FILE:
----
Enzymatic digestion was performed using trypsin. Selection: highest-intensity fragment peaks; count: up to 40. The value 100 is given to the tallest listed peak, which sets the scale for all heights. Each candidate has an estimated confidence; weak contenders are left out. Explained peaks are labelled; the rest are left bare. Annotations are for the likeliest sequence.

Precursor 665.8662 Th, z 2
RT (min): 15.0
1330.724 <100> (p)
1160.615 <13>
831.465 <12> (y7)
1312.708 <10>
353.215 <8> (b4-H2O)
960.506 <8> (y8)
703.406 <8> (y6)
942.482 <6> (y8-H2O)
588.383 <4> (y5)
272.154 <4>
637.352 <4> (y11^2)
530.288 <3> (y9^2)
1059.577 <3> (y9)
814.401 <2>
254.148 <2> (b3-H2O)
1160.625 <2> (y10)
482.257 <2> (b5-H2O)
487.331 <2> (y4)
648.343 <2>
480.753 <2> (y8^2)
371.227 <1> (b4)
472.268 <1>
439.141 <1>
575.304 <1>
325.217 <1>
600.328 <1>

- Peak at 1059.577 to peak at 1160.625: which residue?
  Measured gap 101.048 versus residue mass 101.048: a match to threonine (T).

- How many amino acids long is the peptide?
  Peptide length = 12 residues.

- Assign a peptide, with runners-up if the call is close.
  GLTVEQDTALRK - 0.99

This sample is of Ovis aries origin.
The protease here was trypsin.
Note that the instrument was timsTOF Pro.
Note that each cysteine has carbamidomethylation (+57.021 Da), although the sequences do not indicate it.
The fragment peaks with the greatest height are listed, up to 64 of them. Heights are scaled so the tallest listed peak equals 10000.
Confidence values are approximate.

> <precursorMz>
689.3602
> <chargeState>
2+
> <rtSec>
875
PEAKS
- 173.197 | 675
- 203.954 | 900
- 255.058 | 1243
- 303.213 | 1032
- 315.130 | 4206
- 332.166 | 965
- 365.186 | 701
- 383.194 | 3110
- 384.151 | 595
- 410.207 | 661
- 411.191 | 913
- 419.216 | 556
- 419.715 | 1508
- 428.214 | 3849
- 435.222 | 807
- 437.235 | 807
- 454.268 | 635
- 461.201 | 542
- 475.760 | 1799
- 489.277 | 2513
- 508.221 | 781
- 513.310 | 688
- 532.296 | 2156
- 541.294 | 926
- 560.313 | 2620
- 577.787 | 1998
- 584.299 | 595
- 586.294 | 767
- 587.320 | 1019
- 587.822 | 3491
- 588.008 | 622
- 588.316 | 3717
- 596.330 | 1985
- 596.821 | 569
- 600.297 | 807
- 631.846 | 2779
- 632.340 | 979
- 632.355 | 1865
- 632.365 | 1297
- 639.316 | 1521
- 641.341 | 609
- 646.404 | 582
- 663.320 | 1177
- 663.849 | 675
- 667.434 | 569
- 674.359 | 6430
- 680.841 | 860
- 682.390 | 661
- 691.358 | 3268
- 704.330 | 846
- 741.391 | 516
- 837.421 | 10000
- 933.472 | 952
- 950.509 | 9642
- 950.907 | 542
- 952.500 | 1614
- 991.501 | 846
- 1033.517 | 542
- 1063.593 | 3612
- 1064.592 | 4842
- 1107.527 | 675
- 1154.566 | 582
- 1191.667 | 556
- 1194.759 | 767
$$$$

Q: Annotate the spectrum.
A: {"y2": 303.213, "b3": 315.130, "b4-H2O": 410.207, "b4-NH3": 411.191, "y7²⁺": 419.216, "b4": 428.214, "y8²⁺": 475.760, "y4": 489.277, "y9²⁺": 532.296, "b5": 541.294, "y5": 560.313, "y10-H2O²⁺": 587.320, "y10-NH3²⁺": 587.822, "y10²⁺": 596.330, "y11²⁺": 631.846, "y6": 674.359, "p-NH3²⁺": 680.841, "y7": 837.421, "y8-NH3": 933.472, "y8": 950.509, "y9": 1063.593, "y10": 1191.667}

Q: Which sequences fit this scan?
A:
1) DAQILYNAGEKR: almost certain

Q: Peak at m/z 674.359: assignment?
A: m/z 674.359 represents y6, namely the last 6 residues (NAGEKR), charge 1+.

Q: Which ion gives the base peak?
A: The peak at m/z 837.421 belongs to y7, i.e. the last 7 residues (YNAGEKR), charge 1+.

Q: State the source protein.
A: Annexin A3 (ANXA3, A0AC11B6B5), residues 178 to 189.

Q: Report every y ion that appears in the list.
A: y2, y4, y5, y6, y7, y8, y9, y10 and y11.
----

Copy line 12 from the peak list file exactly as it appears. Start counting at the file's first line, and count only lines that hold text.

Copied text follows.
588.383 <4> (y5)